90 pct of seagrass damaged in Aegean, Mediterranean seas, study shows
Mediterranean tapeweed, a type of seagrass native to the seas of Aegean and Mediterranean, is facing a risk of extinction as the rate of the seagrass damaged by the anchoring of yachts has reached some 90 percent, a new study by an environmental organization has shown.
To protect the seagrass, the Mediterranean Conservation Society (AKD) started a new Project named “Restoration of Marine Ecosystem on Southwestern Coasts” at the beginning of March in coordination with the country’s Environment, Urbanization and Climate Change Ministry.
Within the scope of the project, surveillance stations have been installed at the borders of Mediterranean tapeweed in the sea bed.
Iron cages have been placed on some seagrass to prevent the yachts’ anchors from crushing them.
“There are three types of seagrass in the Mediterranean basin. But the most important of them is the one named ‘Posidonia Oceanica,’ which exists along the Aegean and Mediterranean coasts,” Çağdaş Yaşar, the speaker of AKD, told İhlas News Agency on March 30, while evaluating the first results of the survey.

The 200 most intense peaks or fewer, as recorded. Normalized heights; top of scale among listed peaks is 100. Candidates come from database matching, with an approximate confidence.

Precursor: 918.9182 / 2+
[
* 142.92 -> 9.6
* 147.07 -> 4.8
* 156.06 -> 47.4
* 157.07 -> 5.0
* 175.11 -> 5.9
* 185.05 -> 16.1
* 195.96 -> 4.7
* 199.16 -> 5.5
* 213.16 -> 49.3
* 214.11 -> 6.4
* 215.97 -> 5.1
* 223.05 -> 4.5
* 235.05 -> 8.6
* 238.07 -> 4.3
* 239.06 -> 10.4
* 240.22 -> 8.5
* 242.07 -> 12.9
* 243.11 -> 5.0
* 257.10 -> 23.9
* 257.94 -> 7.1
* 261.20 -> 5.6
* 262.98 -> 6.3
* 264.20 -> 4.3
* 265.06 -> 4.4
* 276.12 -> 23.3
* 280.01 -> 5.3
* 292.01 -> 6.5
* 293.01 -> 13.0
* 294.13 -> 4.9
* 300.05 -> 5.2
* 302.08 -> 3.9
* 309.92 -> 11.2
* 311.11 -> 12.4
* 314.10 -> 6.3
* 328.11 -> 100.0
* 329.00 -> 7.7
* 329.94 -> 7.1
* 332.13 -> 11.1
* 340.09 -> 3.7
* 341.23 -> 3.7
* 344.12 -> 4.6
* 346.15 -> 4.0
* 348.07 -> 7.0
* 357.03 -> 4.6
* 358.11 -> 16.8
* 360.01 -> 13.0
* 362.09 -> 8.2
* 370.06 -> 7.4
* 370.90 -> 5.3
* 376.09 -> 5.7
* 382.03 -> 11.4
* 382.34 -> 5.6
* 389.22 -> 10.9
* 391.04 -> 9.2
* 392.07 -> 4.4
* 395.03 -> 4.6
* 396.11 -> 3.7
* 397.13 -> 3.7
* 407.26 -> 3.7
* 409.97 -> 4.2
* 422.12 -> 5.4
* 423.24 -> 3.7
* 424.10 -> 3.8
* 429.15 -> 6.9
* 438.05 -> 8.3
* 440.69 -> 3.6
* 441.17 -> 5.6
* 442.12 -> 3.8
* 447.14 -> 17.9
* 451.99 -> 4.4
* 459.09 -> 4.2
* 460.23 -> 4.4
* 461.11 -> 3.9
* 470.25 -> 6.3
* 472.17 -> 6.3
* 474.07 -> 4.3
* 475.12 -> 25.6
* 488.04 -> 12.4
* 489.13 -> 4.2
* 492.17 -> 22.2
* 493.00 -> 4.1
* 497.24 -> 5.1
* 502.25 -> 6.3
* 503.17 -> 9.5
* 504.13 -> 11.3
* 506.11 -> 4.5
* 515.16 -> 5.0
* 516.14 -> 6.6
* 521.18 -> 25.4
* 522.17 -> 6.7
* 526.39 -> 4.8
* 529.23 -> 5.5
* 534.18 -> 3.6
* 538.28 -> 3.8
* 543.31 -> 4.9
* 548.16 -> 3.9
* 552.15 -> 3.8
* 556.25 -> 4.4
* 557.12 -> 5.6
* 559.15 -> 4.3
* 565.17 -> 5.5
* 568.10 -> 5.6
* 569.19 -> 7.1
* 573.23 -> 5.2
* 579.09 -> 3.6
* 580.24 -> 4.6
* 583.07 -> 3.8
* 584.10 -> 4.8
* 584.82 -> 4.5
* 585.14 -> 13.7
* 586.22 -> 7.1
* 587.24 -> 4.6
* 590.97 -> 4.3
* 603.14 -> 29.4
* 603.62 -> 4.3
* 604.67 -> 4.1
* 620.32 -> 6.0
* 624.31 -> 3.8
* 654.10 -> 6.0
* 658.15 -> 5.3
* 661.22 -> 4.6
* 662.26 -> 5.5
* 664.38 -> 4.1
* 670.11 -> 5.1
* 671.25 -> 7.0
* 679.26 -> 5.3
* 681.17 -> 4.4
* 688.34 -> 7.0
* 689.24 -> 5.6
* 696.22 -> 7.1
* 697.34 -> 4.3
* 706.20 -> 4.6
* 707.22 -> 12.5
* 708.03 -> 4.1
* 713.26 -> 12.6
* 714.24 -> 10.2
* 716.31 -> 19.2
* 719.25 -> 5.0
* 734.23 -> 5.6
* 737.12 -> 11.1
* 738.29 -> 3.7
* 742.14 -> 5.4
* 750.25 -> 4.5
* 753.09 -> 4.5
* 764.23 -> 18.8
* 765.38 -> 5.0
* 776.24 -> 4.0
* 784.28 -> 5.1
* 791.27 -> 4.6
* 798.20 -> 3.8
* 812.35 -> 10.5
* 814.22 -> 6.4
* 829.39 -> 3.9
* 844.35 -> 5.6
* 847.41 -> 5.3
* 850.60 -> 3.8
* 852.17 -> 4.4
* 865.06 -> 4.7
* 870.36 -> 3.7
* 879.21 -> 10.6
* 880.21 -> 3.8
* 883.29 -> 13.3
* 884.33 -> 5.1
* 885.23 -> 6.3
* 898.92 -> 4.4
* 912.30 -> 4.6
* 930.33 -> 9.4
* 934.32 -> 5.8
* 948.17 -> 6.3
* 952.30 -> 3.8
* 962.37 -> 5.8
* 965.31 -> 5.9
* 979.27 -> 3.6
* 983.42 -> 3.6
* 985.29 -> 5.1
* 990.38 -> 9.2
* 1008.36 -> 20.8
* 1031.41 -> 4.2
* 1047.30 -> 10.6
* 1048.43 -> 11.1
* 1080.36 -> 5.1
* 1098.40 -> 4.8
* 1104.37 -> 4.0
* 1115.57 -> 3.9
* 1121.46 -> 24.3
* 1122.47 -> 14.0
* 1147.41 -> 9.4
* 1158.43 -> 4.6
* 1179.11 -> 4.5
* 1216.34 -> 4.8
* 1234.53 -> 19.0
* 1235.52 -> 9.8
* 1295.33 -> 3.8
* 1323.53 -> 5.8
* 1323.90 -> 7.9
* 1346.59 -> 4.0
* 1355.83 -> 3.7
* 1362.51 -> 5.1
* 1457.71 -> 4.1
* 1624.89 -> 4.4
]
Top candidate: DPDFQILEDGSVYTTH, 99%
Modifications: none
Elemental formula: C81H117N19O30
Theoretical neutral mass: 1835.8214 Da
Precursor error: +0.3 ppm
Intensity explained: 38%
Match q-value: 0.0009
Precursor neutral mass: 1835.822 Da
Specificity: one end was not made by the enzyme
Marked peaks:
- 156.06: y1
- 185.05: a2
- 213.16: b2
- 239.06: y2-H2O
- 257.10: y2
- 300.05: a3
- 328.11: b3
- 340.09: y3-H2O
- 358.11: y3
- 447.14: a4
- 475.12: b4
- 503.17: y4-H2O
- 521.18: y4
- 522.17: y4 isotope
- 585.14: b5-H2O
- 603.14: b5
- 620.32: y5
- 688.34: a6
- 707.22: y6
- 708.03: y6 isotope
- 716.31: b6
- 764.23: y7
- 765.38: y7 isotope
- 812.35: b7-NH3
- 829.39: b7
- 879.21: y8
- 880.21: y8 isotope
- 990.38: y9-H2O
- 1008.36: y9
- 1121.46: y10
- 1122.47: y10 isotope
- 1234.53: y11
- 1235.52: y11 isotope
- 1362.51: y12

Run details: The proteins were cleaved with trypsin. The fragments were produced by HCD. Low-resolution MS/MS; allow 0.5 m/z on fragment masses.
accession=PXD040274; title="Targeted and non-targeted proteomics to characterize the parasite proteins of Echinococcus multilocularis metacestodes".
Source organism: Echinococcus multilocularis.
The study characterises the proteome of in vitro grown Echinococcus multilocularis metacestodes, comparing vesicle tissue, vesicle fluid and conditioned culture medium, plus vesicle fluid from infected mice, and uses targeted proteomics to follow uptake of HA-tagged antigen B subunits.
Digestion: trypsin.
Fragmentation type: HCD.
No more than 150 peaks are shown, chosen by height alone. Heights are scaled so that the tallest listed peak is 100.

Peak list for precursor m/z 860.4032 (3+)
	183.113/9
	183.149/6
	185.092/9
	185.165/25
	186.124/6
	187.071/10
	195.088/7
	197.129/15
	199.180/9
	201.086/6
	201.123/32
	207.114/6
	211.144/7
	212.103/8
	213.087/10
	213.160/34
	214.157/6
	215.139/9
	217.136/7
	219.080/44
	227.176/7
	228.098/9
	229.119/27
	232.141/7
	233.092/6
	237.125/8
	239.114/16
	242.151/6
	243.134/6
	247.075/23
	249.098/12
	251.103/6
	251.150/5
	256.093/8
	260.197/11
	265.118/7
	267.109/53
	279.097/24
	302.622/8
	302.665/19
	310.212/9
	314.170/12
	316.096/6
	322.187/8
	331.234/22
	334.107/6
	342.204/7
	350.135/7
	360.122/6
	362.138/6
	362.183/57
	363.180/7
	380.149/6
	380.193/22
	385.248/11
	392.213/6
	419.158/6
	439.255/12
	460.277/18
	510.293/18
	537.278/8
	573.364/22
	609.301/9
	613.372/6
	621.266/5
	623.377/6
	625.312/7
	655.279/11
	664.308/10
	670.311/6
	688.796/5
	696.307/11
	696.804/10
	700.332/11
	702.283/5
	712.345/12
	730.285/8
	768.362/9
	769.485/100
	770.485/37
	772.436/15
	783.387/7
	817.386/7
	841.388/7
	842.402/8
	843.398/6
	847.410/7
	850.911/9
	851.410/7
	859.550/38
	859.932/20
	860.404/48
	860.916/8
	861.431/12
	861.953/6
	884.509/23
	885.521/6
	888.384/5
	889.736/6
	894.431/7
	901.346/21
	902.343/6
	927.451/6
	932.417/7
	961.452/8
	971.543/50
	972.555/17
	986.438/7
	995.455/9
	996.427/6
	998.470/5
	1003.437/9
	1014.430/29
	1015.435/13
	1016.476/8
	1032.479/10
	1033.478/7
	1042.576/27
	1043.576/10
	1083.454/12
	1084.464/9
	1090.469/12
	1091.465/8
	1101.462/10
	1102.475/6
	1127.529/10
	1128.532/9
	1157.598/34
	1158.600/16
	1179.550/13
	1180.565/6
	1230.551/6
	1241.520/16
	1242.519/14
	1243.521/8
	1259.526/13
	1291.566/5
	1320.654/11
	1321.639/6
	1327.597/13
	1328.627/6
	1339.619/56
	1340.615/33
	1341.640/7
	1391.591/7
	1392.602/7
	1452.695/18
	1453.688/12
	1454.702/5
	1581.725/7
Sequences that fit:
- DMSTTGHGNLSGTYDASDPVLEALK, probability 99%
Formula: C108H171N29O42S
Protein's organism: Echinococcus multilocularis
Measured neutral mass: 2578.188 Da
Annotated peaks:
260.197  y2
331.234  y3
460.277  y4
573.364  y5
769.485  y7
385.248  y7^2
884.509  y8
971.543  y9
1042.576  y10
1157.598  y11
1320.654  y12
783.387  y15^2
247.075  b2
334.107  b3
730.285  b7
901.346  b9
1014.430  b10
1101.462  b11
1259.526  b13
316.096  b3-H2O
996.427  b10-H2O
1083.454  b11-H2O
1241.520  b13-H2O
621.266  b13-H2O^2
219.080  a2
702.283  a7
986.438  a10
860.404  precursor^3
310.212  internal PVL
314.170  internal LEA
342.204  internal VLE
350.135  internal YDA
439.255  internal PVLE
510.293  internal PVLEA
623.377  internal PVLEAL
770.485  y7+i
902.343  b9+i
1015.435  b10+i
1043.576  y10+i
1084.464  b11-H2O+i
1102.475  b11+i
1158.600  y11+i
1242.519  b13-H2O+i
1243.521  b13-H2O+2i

According to the speaker, the seagrass is widely-spread in the sea bed of the southwestern province of Muğla. “We detected seagrass living in an 8,000-hectare area in the sea bed of the province’s districts of Bodrum, Datça and Marmaris, as well as the gulfs of Gökova and Fethiye.
“Unfortunately, the number of the seagrass is decreasing day by day due to ghost nets, solid waste and invasive moss, but especially the anchoring of the yachts,” he reminded.
When asked why seagrass is so important for the marine ecosystem, the expert said, “Mediterranean tapeweed, which lives for 30 years in a depth of 30 to 35 meters, is the richest for carbon capture and storage among all other plants.”
“This species keep carbon in roots and does not let it out. This helps halt the speed of climate change,” he added.
One other threat to seagrass is the summer house vacationers cutting or removing them saying that it bothers them while swimming in the waters.
“We need Mediterranean tapeweed in waters more than we need forests on earth,” he added.
Researchers will pen the first report about the survey on seagrass in Turkish waters next year.
The AKD was founded in the western province of İzmir in 2012 as a nationwide non-profit organization. The group focuses primarily on endangered species, such as the Mediterranean monk seal and the sandbar shark and on monitoring and restoration of the marine ecosystems in which they live.